Thursday, September 22, 2011

Airline Boarding Procedures Determines First Access to Overhead Bins

(photo: a380spotter/flickr)
Not all airline boarding procedures are the same and knowing the method an airline uses will help save some headache especially if you're eager to snag an overhead bin for your carry-on bag.

Usually most airlines employ the same method with allowing their first class passengers board first, then those requiring special assistance and then those holding elite level with the airlines. At this point each air carrier employs one of several methods for boarding. Each method is supposed to help turnaround the plane and have it off the ground by departure time. Adding to the confusion are airlines allowing economy passengers the privilege to board early at a price.

American Airlines boards by group numbers starting with passengers seated in the rear of the plane. Hawaiian Airlines boards by row numbers starting with the last rows while Southwest Airlines uses an open-boarding system. Airlines do not make easy as these procedures are not clearly advertised. You can call or email the airline before booking your ticket or you can ask the check-in or gate agent at the airport. As many of us realize if you're the last group of passengers to board, the odds are you will have check your bag, stow it under the seat in front you or ask for help to make room for your carry-on which may mean your bag is stowed rows in front or behind you.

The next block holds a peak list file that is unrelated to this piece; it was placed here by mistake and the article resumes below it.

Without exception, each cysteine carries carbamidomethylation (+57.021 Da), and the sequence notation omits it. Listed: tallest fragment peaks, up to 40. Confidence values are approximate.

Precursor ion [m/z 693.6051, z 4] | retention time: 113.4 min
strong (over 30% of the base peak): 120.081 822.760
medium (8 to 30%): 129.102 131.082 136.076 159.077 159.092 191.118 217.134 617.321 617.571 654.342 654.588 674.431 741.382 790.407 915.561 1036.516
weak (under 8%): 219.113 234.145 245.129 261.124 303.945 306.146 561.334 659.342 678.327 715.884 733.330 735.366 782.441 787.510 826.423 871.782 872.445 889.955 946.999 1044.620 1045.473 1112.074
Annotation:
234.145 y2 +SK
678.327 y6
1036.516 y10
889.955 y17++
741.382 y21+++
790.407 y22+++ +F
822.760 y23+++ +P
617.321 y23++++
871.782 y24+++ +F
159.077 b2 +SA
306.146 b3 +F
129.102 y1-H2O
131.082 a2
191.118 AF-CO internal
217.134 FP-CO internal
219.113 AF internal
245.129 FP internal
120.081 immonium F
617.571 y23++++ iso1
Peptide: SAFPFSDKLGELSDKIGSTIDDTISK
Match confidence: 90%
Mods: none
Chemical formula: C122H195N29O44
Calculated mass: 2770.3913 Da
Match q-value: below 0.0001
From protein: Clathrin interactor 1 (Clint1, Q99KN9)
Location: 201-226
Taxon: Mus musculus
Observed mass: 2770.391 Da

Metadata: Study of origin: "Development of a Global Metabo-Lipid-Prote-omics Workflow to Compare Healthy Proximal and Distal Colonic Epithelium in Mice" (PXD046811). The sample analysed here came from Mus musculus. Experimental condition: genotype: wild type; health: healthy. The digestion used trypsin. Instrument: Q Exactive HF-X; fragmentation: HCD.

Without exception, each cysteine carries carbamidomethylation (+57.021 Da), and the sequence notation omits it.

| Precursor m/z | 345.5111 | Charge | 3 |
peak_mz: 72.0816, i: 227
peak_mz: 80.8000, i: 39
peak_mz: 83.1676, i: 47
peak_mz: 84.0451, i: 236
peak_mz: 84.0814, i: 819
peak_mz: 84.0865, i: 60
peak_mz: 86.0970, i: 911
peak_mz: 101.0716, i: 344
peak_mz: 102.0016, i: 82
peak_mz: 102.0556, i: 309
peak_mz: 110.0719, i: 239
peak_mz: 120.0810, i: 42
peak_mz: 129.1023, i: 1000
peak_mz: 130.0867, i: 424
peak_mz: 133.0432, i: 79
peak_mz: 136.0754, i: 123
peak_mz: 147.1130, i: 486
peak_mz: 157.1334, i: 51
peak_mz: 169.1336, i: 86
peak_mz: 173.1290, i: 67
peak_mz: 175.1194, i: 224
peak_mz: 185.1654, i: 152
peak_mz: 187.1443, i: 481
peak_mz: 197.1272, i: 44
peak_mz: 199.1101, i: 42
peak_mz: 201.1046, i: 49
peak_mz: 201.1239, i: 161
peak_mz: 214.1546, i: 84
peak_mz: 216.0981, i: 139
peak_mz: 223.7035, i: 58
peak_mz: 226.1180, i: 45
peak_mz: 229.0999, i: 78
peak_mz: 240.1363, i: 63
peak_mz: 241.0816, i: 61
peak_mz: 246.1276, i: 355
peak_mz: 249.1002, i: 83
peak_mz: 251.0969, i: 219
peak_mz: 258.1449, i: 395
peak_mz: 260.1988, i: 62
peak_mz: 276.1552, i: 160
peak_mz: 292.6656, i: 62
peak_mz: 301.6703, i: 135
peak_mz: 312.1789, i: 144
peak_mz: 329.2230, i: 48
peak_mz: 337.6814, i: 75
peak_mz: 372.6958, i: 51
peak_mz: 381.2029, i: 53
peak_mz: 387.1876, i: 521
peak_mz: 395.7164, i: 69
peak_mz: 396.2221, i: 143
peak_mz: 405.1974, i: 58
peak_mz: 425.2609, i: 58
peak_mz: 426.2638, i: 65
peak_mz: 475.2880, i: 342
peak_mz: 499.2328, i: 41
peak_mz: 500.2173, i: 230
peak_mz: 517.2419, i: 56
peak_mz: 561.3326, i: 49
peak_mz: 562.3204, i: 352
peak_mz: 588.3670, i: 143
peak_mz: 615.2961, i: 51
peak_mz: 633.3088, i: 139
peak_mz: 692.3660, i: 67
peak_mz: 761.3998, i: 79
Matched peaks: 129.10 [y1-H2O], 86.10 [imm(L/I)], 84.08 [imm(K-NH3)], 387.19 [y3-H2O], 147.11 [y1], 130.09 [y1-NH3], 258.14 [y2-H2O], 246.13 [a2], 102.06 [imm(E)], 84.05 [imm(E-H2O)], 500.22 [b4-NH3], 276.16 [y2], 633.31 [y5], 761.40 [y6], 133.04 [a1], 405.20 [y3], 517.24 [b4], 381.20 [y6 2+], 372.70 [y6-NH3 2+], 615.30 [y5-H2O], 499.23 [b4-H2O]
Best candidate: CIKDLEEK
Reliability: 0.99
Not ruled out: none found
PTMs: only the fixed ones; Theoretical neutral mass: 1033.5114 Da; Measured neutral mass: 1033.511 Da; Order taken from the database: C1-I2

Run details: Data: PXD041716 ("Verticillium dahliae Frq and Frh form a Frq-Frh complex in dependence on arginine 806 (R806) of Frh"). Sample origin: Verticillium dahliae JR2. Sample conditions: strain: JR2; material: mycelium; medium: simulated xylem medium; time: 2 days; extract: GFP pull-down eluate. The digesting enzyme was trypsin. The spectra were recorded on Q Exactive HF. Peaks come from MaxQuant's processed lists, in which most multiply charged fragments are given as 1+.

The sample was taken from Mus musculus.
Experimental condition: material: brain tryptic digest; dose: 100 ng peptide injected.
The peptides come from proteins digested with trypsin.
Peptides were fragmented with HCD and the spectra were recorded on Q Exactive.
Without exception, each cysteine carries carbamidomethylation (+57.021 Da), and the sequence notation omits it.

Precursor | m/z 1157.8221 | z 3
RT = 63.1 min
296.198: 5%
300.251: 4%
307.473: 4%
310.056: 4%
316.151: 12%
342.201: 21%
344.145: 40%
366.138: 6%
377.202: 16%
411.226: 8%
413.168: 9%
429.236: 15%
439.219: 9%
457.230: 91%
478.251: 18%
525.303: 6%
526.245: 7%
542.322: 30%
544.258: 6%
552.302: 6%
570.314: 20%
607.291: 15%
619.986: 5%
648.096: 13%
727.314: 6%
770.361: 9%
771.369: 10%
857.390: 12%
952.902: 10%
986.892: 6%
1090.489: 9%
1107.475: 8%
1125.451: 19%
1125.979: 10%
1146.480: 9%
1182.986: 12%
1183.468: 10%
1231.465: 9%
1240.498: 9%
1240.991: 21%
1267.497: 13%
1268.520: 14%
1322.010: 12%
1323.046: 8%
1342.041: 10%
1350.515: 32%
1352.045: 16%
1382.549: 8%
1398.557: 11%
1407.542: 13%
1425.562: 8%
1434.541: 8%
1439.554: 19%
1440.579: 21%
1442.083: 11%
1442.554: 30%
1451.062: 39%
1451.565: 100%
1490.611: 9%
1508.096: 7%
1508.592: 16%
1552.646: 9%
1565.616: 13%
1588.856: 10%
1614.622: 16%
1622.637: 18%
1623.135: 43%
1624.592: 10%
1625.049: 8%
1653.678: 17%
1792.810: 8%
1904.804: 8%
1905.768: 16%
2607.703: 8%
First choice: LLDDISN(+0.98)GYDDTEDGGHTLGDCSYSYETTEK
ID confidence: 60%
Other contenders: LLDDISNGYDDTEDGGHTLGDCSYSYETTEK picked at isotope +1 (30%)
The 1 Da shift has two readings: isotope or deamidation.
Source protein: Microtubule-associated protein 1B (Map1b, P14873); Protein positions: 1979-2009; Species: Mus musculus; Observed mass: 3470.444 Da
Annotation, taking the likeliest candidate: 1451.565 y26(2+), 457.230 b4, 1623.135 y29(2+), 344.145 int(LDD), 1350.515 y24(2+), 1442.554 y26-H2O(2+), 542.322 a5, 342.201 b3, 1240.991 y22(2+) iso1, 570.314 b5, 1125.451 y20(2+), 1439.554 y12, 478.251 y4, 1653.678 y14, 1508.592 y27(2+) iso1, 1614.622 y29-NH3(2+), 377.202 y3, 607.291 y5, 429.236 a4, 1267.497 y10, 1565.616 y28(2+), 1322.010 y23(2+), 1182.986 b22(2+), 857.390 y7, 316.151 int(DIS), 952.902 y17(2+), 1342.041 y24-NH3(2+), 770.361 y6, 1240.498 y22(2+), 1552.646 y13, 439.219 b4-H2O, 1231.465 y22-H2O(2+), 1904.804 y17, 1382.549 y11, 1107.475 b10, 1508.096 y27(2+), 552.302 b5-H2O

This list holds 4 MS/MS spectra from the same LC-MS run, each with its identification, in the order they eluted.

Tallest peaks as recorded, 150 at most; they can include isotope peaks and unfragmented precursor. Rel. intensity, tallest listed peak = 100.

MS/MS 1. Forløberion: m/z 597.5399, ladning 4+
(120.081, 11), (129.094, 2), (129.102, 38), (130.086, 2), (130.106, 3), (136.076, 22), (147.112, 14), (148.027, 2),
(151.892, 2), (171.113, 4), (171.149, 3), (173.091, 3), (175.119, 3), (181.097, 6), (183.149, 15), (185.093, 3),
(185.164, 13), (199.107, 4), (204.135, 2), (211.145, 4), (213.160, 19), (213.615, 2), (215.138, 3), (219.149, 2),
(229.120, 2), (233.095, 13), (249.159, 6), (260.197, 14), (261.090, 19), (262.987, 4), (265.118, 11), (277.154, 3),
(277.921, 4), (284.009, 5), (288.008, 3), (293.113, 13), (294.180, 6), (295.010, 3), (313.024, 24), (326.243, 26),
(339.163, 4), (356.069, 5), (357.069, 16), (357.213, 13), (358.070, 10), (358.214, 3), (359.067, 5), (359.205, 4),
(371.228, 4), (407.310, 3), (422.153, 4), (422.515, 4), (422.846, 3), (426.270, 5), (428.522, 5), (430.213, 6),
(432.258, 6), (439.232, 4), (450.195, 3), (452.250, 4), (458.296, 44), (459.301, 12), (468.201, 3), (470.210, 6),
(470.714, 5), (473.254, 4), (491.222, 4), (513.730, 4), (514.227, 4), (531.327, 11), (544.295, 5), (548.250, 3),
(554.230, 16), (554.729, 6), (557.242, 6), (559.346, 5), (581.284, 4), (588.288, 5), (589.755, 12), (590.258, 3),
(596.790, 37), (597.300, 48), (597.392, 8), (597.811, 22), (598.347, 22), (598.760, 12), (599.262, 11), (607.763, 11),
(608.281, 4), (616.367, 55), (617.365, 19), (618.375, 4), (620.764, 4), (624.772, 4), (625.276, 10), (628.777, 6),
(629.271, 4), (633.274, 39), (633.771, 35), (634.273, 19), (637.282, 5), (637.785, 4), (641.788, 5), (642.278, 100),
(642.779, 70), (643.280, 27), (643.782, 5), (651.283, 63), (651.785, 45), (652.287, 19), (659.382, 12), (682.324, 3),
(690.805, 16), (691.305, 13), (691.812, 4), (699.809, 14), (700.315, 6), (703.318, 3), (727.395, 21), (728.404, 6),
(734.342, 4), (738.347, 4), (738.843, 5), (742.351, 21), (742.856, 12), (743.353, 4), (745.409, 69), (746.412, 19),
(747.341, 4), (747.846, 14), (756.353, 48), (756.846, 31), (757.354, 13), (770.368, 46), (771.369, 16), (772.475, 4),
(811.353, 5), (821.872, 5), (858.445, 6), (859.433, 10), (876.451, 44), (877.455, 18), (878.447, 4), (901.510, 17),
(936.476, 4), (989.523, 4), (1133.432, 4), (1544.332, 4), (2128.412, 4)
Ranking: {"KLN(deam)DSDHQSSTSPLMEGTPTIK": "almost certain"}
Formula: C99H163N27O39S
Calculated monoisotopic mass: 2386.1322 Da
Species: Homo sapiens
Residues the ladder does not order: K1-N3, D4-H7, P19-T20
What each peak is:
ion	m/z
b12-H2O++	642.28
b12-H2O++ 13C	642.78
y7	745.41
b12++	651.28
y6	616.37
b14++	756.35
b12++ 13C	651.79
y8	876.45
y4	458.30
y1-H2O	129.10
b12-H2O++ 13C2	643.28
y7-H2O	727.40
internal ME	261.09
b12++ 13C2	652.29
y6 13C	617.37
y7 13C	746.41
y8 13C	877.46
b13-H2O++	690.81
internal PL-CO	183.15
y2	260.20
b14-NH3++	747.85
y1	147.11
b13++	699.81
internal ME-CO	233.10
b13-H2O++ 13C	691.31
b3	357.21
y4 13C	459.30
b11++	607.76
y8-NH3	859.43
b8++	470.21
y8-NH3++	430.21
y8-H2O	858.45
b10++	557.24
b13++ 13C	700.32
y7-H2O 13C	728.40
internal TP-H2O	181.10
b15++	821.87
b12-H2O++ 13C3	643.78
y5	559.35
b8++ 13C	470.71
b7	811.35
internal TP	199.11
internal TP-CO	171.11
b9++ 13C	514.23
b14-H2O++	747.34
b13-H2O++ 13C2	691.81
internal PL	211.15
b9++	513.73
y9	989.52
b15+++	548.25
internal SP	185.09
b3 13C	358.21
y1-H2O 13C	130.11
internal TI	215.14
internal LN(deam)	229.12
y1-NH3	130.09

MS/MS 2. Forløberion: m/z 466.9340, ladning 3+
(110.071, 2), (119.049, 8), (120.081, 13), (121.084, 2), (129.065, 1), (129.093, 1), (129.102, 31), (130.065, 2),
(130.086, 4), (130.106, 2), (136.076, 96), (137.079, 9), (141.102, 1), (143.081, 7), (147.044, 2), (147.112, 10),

An editor of Consumer Reports researched how the largest domestic airlines conduct their boarding and he found it can be complex. Here are the various methods he discovered:

*Method 1. Rear to front, usually by zone.
*Method 2. WILMA (as in window-middle-airline); first window, then middle, then aisle seats board, all rows simultaneously.
*Method 3. WILMA, rear to front, by by zone.
*Method 4. Reverse pyramid: rear window, followed by rear middle, front window, front middle, rear aisle, then front aisle seats.
*Method 5. Random seating, with assigned seats.
*Method 6. Open seating by group, with no assigned seats, the method made famous by Southwest.
*Method 7. Open seating, all passengers simultaneously (better known as "The Mosh Pit")

Click HERE to read the full USA Today article regarding the madness that is airline boarding methods.

(photo: AIRticulate/flickr)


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